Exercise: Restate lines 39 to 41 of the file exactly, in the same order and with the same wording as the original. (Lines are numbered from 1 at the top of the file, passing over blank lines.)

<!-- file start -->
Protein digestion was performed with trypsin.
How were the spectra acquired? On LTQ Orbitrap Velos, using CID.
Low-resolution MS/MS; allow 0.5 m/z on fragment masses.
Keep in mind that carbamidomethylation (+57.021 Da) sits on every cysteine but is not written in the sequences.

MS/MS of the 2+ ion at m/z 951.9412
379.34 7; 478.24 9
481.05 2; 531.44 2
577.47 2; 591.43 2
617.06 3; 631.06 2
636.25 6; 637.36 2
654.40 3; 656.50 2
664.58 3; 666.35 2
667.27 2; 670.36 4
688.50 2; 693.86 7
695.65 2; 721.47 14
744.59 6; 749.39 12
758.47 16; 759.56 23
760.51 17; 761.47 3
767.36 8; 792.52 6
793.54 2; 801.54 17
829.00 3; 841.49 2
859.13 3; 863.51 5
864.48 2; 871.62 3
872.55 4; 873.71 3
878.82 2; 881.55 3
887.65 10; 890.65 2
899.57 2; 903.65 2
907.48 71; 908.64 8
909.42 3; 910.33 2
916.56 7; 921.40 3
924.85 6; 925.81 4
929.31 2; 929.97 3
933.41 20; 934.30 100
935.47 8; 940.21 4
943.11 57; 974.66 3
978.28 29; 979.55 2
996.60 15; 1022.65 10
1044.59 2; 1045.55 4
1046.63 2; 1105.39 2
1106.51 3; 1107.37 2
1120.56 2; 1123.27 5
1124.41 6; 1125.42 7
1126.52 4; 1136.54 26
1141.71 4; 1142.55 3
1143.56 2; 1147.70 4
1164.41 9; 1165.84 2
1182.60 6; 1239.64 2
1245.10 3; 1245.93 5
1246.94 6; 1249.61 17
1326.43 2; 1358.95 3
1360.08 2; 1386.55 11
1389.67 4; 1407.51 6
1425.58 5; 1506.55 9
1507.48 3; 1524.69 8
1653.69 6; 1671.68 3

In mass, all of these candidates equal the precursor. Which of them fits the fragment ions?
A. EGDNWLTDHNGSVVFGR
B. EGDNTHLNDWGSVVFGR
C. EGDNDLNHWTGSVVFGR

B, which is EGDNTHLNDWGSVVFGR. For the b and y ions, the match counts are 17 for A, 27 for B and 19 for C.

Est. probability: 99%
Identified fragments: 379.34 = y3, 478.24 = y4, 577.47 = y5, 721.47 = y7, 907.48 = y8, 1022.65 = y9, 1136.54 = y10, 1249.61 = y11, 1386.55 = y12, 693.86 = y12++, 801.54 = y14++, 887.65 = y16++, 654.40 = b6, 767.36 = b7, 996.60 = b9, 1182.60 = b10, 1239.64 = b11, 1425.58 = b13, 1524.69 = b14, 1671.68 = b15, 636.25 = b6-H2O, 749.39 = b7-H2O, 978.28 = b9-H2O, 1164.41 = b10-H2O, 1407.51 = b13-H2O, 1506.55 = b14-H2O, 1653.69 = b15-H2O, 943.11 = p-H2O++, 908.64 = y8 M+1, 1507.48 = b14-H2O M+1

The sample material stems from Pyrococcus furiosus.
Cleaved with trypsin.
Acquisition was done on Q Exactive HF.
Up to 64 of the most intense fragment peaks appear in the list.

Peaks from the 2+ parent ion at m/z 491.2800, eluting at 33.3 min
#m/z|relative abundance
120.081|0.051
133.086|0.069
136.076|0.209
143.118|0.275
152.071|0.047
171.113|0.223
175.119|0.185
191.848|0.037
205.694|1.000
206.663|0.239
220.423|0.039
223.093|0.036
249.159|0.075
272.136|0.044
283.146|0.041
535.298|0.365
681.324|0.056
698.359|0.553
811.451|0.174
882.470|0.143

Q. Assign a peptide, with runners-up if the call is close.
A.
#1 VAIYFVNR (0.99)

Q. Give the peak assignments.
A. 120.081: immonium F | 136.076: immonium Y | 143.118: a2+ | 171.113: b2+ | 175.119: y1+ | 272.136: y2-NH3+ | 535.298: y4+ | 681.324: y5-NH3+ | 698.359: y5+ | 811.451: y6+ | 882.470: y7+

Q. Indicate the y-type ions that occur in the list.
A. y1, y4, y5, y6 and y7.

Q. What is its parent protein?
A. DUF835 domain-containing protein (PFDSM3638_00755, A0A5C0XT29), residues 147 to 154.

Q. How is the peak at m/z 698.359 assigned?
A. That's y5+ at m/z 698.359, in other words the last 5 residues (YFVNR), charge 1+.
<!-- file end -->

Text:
1046.63 2; 1105.39 2
1106.51 3; 1107.37 2
1120.56 2; 1123.27 5